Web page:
May 24, 2007
On April 2, 2007, the Occupational Safety and Health Administration issued a new Ergonomic Hazard Alert Follow-Up Policy as a directive to regional and area offices. This is OSHA’s newest attempt in a 20-year effort to regulate ergonomic hazards in the American workplace.
Beginning in 2002, OSHA began issuing employers Ergonomic Hazard Alert Letters. Under its new policy, OSHA intends to contact employers that previously received an EHAL on or after April 1, 2002, “to determine whether hazards and deficiencies identified in the letter have been addressed.” The policy provides that OSHA will make initial contact with employers through telephone calls and/or faxes. During the initial contact, personnel will explain that OSHA is following up on the original inspection and seeking “to determine what specific measures were taken by the employer in response to the EHAL.” Following the initial contact, OSHA will fax to the employer a copy of the previously sent EHAL and a letter requesting:
- The employer’s response regarding abatement measures implemented;
- Copies of the employer’s post-inspection Log of Work-Related Injuries and Illnesses (i.e., the OSHA 300 Log); and
- The estimated number of full-time employees or work hours for the “exposed employees for the time period corresponding to the injury and illness reports.”
Additionally, the employer will be asked about any other ergonomic control measures that it has implemented, whether or not they were recommended by the EHAL.
The employer will be given 20 working days from the initial contact to provide its response. Thereafter, OSHA will evaluate the response and assign it to one of the following four response categories: “No response,” “Inadequate response,” “On-the-right-track response,” and “Successful response.” If there is no response or if OSHA determines that the response received is inadequate, there will be further contact with the employer. The policy states that if OSHA is not satisfied, “an inspection shall be scheduled to determine if the ergonomic hazards are being addressed.”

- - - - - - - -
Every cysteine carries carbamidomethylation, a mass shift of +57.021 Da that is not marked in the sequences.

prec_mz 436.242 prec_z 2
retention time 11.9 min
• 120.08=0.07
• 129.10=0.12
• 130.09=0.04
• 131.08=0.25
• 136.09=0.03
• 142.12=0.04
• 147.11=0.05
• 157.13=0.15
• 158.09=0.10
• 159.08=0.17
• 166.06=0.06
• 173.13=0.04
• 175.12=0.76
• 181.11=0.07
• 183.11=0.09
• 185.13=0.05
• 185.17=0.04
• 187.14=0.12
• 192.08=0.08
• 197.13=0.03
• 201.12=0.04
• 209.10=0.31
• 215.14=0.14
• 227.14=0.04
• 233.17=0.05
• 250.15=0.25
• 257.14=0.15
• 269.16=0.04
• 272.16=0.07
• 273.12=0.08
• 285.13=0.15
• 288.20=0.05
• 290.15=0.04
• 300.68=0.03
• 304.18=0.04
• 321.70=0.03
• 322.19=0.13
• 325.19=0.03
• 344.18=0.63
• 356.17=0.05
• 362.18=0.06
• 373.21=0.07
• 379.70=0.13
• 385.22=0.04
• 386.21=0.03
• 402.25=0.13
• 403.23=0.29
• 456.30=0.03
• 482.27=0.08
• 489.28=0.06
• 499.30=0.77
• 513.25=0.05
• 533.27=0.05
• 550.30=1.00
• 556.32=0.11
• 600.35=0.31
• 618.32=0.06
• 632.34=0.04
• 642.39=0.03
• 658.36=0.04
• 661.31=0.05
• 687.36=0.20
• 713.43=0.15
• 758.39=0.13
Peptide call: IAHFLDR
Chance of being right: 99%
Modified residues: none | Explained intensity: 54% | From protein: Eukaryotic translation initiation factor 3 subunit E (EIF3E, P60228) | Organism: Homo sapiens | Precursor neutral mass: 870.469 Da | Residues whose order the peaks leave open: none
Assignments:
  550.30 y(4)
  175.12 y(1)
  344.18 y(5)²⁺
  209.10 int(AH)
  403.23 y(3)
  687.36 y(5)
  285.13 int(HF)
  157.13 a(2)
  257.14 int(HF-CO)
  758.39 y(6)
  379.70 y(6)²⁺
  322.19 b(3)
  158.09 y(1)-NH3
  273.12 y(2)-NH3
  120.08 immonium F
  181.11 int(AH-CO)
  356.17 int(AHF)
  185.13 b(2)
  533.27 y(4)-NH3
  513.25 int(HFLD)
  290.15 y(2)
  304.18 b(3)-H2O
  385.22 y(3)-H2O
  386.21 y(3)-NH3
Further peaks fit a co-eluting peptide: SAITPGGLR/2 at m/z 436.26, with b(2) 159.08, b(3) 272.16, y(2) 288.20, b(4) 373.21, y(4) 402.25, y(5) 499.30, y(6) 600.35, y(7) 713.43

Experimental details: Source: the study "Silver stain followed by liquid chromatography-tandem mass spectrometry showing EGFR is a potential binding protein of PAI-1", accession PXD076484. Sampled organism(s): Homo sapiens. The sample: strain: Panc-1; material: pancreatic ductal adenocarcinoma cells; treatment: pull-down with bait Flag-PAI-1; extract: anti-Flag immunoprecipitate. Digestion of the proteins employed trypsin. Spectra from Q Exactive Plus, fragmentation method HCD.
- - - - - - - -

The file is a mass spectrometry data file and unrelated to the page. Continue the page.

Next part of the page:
Employers should identify all facilities that have received an EHAL since April 2002 and prepare a strategy for responding to follow up contact by OSHA. They should be aware that responses under this follow-up policy may implicate important legal rights. For example, an employer’s written response should not admit that the EHAL identified an actual ergonomic hazard at the workplace because OSHA will likely use such a statement as an admission that specific action was required. Both written and oral communications with OSHA should be carefully considered.
Morgan Lewis’s OSHA attorneys have represented employers in several of the seminal OSH Act cases raising ergonomic issues. They have defended employers on ergonomic issues under the Americans with Disabilities Act, in products liability litigation and in workers’ compensation proceedings. They have trained employers and safety, health and medical professionals, as well as other attorneys, on the underlying issues associated with ergonomics, employee ergonomic claims prevention programs and how effectively to defend against ergonomic claims that may arise in any number of different legal forums.
We encourage employers to review these materials and to contact a member of our firm’s OSHA Practice with any questions:
Nina G. Stillman
Thomas Benjamin Huggett
Dennis J. Morikawa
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